With its breezy summer evenings along the Kordon, its elegant houses with traditional cantilevered balconies, and its fashionable patisseries, Izmir is the Aegean’s modern heart. But judging by what the locals say, the Aegean does not flaunt its beauty. Instead you need to take time and tour it extensively to discover its treasures. For the Aegean is a land of both nature and ancient cities. And it’s up to the traveler to complete the picture.

Turkish Airlines has flights in both directions between Istanbul and Izmir, Bodrum, Dalaman, Denizli and Uşak.

For spa and health tourism, you may choose hotels in Afyon and Pamukkale; for sea and culture, hotels in Çeşme, Bodrum, Marmaris, Foça and Kuşadası.

For a colorful and vibrant Aegean market cheek by jowl with historic monuments, stop at the town of Tire. You can find everything here from olives and olive oil to, country cheeses, wild herbs and felt..

Olive oil and seafood play the lead role in Aegean cuisine. Besides ‘kumru’ (a kind of sandwich), iced almonds, and ice cream made with gum mastic, the native Aegean herbs are also among the treats of the local cuisine.

The Railroad Museum at Çamlık on the Selçuk - Aydın highway attracts the interest of train and nostalgia buffs.

Birgi with its historic houses is like a time tunnel. Among them, the 18th century Çakırağa Konak is an architectural masterpiece. Open to the public, it boasts magnificent stencil work and carved woodwork well worth seeing.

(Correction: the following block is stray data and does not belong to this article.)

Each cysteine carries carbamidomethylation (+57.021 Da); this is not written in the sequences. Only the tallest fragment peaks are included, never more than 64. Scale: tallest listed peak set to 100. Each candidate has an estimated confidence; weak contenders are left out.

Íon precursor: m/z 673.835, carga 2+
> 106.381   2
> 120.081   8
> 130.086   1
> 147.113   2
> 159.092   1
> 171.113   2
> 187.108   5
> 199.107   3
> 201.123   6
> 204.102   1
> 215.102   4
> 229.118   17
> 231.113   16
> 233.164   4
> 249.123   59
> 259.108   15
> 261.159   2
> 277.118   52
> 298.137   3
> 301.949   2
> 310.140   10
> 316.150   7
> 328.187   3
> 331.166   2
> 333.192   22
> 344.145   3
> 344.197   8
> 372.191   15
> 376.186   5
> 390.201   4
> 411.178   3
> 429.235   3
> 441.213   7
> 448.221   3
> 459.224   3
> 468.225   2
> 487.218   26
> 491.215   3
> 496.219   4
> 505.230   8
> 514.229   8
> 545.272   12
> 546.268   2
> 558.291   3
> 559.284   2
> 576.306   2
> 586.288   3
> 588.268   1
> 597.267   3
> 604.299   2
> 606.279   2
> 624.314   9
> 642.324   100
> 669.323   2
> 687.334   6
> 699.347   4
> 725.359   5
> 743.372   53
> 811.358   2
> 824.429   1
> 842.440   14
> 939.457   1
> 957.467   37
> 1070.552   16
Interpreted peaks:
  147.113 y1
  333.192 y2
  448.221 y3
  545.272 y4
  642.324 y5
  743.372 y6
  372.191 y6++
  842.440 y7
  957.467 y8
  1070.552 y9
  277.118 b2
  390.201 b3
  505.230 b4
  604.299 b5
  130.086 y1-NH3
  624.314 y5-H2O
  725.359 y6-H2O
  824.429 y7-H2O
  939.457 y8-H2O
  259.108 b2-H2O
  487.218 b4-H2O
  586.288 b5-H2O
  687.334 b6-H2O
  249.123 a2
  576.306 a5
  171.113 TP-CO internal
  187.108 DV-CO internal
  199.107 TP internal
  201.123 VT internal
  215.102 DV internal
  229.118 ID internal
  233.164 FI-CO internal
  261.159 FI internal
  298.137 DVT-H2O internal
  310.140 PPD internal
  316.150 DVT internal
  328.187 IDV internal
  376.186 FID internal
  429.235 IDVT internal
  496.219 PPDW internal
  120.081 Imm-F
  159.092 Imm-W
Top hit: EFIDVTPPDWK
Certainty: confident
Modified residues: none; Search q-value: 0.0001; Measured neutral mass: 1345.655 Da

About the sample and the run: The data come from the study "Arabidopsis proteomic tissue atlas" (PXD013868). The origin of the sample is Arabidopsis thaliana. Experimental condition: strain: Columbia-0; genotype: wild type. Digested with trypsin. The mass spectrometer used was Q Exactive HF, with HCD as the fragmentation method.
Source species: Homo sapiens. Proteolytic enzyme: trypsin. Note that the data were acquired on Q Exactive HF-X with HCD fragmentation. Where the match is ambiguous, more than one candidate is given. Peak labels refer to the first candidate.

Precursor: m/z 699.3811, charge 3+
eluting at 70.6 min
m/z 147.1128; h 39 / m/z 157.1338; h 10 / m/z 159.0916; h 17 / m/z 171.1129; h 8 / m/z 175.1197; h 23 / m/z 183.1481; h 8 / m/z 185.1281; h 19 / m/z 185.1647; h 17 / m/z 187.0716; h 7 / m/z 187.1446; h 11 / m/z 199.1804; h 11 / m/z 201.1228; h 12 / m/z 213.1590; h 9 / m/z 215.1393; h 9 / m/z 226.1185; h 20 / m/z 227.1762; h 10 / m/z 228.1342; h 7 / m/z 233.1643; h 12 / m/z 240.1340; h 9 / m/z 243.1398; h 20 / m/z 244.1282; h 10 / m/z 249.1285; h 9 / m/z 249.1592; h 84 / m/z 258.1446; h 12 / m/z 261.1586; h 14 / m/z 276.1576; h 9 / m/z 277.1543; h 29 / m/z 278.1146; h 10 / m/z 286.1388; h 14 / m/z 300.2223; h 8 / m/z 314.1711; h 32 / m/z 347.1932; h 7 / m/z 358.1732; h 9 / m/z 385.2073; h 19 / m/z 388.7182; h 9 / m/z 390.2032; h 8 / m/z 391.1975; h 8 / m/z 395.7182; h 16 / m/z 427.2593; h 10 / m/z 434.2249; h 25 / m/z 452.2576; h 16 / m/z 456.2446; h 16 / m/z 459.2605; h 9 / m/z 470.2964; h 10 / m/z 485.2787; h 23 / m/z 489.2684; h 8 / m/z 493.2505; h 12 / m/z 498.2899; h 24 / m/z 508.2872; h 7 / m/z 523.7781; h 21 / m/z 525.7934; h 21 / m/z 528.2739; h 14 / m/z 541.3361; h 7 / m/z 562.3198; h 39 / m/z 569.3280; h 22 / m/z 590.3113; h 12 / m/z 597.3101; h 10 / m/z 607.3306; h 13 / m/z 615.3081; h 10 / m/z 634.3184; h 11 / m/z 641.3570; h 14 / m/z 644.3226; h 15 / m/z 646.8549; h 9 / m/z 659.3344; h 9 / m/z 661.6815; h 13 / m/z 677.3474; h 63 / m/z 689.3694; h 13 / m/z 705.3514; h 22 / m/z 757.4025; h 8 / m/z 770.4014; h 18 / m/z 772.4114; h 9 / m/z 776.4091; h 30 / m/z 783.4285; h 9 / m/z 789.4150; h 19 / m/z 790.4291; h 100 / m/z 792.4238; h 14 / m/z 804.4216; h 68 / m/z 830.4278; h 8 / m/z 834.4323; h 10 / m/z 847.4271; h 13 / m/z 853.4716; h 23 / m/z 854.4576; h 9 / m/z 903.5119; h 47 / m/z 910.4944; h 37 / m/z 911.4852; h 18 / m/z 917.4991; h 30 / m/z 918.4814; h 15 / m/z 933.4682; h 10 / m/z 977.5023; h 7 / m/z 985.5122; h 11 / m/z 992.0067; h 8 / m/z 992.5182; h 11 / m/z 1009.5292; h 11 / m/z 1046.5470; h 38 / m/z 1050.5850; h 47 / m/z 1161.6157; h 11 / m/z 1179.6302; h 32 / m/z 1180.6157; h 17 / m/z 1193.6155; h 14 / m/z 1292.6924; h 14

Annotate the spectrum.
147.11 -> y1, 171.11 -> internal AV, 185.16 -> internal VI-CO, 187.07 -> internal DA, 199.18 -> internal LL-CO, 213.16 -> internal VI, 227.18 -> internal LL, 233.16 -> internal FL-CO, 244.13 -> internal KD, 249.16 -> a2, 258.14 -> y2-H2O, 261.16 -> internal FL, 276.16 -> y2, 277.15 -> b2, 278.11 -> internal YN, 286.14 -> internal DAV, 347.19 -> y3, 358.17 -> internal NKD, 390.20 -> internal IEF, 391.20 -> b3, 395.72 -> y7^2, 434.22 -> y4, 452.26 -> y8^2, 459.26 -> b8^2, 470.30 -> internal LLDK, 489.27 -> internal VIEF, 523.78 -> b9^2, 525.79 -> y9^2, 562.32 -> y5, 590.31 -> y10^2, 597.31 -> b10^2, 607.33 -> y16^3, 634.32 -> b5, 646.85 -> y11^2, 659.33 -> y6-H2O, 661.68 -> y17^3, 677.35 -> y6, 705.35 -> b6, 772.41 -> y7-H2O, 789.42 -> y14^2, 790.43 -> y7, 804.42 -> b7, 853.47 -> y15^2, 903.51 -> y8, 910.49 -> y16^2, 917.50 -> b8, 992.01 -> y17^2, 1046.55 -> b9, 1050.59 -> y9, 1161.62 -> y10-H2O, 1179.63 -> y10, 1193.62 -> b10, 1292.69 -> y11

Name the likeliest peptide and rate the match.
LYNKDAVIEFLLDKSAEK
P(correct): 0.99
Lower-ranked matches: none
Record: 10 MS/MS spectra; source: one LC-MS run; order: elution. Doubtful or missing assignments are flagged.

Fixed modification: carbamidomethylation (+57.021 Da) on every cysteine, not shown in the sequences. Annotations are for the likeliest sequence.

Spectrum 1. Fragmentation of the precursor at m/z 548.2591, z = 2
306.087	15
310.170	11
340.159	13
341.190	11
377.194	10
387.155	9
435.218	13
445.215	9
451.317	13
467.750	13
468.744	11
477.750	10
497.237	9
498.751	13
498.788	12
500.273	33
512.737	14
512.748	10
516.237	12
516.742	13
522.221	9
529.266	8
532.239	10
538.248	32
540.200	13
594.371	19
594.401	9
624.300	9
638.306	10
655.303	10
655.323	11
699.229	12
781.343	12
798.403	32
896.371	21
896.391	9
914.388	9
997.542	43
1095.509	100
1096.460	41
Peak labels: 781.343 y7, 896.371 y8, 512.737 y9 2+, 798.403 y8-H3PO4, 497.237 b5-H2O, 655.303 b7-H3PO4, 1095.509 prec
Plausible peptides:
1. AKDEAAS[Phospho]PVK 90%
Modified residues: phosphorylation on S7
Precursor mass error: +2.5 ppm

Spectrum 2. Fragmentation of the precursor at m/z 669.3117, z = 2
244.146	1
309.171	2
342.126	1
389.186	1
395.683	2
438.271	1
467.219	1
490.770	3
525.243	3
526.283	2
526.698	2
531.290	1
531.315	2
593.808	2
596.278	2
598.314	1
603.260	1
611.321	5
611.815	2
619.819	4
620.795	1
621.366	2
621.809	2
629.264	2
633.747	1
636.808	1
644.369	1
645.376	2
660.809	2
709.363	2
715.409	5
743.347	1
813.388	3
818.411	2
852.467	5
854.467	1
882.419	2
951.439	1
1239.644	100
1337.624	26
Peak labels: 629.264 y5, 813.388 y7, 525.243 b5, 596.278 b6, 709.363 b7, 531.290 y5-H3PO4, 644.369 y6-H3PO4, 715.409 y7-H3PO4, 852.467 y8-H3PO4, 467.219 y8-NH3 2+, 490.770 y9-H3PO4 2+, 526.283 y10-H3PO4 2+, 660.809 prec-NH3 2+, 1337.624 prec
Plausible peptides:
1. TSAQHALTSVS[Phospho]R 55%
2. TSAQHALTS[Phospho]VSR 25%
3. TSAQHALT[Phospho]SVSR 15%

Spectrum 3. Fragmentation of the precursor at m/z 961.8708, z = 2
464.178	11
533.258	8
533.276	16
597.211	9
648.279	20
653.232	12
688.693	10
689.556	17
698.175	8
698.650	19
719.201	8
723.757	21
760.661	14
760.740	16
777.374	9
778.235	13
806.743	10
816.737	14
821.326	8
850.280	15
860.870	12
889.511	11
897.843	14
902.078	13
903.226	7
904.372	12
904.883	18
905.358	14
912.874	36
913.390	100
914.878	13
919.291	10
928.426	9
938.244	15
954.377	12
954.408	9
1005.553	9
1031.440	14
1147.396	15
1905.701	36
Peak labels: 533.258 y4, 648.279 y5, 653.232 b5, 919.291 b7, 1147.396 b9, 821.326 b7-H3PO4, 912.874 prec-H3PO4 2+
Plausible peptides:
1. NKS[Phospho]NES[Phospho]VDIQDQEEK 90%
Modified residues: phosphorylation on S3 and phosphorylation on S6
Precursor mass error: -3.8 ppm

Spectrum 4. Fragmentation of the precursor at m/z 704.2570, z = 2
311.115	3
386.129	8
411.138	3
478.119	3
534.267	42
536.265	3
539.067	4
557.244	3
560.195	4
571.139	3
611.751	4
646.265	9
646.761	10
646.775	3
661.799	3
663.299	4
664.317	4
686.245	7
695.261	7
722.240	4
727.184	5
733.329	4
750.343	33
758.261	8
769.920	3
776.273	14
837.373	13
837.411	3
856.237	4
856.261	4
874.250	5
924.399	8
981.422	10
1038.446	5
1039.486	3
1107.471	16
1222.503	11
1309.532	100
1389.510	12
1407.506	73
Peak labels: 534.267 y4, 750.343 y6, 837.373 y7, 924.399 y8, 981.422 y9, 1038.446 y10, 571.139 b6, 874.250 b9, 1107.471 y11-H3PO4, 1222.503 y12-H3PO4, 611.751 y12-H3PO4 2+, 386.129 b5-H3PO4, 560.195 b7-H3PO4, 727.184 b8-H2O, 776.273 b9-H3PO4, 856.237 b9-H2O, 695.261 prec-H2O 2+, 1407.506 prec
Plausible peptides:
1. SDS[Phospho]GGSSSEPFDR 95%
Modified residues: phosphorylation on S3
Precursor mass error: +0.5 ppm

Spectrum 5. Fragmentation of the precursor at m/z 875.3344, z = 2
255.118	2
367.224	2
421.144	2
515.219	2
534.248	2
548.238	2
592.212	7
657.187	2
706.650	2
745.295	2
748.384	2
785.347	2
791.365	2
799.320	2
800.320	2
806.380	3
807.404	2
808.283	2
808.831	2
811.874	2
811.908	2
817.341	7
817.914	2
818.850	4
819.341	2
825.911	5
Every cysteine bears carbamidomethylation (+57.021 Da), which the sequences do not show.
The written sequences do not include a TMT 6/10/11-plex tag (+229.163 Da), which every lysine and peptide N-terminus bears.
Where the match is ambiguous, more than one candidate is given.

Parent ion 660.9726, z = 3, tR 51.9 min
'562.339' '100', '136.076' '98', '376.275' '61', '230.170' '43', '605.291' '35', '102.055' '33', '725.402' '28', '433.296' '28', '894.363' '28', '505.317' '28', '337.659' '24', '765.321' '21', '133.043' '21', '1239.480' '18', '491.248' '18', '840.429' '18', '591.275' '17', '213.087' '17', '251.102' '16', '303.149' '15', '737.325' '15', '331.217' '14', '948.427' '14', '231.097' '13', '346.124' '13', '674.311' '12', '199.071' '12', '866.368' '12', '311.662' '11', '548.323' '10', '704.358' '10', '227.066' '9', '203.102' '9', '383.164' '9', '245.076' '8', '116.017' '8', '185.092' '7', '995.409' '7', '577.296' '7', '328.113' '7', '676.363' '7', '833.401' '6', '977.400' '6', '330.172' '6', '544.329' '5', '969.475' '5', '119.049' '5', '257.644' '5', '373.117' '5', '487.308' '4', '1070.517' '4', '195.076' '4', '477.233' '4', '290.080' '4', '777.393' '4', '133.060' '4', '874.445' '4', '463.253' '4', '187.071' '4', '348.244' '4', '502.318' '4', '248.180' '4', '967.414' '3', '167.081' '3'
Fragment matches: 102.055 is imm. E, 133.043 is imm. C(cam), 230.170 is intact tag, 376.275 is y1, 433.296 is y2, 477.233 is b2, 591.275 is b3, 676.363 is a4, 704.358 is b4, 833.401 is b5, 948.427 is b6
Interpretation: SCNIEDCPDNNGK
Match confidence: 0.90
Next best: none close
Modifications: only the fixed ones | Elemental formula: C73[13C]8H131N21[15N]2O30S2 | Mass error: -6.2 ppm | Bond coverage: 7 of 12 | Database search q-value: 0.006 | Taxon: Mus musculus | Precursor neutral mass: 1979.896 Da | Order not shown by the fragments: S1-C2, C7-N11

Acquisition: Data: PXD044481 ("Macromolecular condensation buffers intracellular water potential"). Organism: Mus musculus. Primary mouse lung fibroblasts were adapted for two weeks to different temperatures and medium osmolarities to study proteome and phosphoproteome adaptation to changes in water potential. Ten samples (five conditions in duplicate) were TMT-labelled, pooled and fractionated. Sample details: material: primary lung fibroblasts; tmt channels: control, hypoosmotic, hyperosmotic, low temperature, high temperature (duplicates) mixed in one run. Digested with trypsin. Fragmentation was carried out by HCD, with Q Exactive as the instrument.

Starting point of the first Ottoman railroad, the historic Alsancak Railroad Station is one of Izmir’s icons. The station, which opened in 1858, connected all the cities of the Aegean region.

Famous for its cooling offshore winds (Turkish ‘imbat’), Izmir is one of Turkey’s leading touristic centers with its vast hinterland stretching from Çeşme to Foça. The city, where summer is mostly spent out of doors, boasts a vibrant urban life. To enjoy the cool offshore breezes, you need to branch out to the ‘Kordon’ (esplanade) in this city known for its warm, friendly people.

 The long-standing rivalry between Göztepe and Karşıyaka fans the flame of football in the region. Likewise the Super League competition between regional teams Tavşanlı Linyitspor, Denizlispor, Altay and Akhisar Belediyespor.

The serpent-entwined staff of Asklepios which is the symbol of modern medicine was first seen in the ancient amphitheater at Pergamon (modern Bergama), the steepest in the world.

The ship-breaking plant at Aliağa, last stop for giant ships, is like a movie set specially built for photography buffs. World-famous ships are brought to this plant, which is recognized as one of the best in the business.

Some suggestions for getting to know Izmir: See the Old Agora near Basmane, home of one of the oldest Temples of Athena in Anatolia. Then follow it up with a spin along the Kordon in a phaeton.

If you happen to go to Alaçatı, you can try ice cream flavored with marjoram, an endemic Aegean herb. Add to your notes: in and around Muğla they toss of sprig of marjoram into the Turkish coffee, and at Bodrum they are especially fond of çay (tea).

“I recommend Birgi to those who want to get to know the treasures of the central Aegean. Otttoman life lives on here. The Çakıroğlu Mansion is magnificent. The depiction of Istanbul in one of the rooms is a must-see. There is a similar depiction of nature in an historic mosque at Bademli. The Gölcük Highlands above Birgi are also worth going to. The natural beauty surrounding the lake is outstanding.”